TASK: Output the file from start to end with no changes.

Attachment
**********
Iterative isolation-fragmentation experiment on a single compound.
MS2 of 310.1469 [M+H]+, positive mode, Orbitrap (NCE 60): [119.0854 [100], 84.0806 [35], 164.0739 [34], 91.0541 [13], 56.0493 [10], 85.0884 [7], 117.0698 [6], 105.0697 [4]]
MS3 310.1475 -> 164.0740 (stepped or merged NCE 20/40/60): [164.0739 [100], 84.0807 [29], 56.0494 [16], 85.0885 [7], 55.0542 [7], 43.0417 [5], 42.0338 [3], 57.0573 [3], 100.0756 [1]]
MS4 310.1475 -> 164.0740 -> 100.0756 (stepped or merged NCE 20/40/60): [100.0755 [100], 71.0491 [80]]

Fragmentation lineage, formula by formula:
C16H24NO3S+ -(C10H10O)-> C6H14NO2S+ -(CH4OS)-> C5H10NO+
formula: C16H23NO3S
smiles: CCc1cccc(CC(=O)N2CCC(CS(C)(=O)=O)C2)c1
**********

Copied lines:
Iterative isolation-fragmentation experiment on a single compound.
MS2 of 310.1469 [M+H]+, positive mode, Orbitrap (NCE 60): [119.0854 [100], 84.0806 [35], 164.0739 [34], 91.0541 [13], 56.0493 [10], 85.0884 [7], 117.0698 [6], 105.0697 [4]]
MS3 310.1475 -> 164.0740 (stepped or merged NCE 20/40/60): [164.0739 [100], 84.0807 [29], 56.0494 [16], 85.0885 [7], 55.0542 [7], 43.0417 [5], 42.0338 [3], 57.0573 [3], 100.0756 [1]]
MS4 310.1475 -> 164.0740 -> 100.0756 (stepped or merged NCE 20/40/60): [100.0755 [100], 71.0491 [80]]

Fragmentation lineage, formula by formula:
C16H24NO3S+ -(C10H10O)-> C6H14NO2S+ -(CH4OS)-> C5H10NO+
formula: C16H23NO3S
smiles: CCc1cccc(CC(=O)N2CCC(CS(C)(=O)=O)C2)c1